232338 Reducing oral health disparities among children through policy change in the Supplemental Nutrition Assistance Program

Monday, November 8, 2010 : 2:50 PM - 3:10 PM

Jonathan Shenkin, DDS, MPH , Augusta Pediatric Dentistry, Augusta, ME
Critical changes have been made in the federally funded school meals programs to reduce sugar consumption among children. These changes have had little impact on the oral health status of children who are not yet school-age, and for children when they are not on school grounds. Other federally funded programs contribute much more to the disparity of excess consumption of sugar sweetened beverages (SSB), but do not have policies to reduce these high consumption levels. Finding mechanisms within the Supplemental Nutrition Assistance Program (food stamp program) to incentivize the purchase of healthier foods, while reducing the consumption of SSB will be critical in reducing oral health disparities among children.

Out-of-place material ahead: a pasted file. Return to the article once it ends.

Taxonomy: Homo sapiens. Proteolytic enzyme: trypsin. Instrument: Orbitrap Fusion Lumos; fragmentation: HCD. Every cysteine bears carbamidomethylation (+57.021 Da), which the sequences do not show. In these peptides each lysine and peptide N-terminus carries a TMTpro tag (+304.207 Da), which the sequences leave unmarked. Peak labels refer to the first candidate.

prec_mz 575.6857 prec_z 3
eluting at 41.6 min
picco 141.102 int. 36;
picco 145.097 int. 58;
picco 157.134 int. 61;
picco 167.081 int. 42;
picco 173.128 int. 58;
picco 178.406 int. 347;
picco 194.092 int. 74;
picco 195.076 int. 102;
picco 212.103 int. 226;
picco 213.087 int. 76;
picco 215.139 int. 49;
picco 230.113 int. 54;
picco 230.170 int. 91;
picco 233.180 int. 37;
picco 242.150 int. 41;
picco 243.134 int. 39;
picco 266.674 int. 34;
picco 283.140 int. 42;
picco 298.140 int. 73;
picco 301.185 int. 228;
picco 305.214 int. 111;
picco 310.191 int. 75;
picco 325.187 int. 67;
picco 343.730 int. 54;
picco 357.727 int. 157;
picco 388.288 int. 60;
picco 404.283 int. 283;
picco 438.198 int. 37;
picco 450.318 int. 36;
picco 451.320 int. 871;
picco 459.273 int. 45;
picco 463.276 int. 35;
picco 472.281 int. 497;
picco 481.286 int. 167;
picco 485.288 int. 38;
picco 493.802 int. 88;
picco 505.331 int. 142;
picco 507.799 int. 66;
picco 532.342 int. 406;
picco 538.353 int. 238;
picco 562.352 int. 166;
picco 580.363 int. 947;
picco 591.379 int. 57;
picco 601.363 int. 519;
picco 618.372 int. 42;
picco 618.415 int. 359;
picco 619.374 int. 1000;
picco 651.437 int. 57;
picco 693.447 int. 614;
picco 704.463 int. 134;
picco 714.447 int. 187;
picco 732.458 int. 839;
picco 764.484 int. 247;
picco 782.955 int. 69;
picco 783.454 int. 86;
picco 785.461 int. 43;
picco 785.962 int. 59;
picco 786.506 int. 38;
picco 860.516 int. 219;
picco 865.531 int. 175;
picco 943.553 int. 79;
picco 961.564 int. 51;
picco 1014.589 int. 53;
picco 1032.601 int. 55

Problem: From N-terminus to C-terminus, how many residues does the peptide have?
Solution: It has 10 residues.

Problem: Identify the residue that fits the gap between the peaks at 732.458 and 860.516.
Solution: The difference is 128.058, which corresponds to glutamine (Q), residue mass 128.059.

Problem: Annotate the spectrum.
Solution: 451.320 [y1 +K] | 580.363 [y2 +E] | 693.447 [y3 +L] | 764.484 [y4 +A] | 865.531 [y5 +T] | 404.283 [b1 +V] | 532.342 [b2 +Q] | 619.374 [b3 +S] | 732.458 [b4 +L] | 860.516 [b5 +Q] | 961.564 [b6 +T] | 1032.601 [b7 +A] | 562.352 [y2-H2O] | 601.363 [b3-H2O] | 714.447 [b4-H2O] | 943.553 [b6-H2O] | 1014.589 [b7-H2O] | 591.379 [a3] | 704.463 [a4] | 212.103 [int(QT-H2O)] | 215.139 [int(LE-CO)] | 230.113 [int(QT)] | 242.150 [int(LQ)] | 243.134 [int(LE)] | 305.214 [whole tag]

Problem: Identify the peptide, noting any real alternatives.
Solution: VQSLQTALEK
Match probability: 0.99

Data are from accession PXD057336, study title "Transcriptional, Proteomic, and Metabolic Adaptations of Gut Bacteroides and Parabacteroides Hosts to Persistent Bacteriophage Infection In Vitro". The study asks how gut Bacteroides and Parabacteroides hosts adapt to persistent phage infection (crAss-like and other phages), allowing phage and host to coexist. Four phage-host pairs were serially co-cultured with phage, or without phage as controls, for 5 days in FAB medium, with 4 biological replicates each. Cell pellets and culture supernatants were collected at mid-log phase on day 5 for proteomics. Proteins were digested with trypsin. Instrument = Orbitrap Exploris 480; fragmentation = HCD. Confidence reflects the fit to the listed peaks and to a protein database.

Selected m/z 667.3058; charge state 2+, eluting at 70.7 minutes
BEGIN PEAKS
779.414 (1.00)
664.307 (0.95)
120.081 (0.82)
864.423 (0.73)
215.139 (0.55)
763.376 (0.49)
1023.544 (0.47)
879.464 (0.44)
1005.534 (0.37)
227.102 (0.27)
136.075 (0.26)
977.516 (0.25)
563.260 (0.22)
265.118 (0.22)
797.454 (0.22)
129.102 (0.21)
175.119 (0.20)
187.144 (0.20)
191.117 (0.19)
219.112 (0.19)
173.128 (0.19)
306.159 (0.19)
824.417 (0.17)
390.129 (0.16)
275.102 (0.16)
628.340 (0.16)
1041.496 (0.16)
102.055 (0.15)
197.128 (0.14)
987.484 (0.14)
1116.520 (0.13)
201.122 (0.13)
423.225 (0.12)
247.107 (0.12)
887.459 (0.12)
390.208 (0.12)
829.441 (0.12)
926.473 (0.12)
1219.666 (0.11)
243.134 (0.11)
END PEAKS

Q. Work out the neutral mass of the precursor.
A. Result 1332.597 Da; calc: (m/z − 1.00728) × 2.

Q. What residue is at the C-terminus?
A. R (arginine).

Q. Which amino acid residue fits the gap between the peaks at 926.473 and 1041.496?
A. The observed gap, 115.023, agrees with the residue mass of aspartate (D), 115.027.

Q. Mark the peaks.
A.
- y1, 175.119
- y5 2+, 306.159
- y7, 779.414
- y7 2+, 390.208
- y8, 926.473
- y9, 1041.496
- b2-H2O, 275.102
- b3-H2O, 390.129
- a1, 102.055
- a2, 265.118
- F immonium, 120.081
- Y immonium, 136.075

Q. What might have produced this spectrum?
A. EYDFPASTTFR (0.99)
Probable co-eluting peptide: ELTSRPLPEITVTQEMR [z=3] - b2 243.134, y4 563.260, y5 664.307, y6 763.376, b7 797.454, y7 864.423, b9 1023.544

Learning Areas:
Chronic disease management and prevention
Implementation of health education strategies, interventions and programs
Public health or related laws, regulations, standards, or guidelines
Public health or related public policy

Learning Objectives:
To describe the environment where children are exposed to cariogenic beverages and how modifications may improve their oral health.

Keywords: Oral Health, Food and Nutrition

Presenting author's disclosure statement:

Qualified on the content I am responsible for because: I am a pediatric dentist in private practice in Augusta, Maine. I am also a public health dentist and an Assistant Clinical Professor of Health Policy, Health Services Research and Pediatric Dentistry at Boston University’s School of Dental Medicine.
Any relevant financial relationships? No

I agree to comply with the American Public Health Association Conflict of Interest and Commercial Support Guidelines, and to disclose to the participants any off-label or experimental uses of a commercial product or service discussed in my presentation.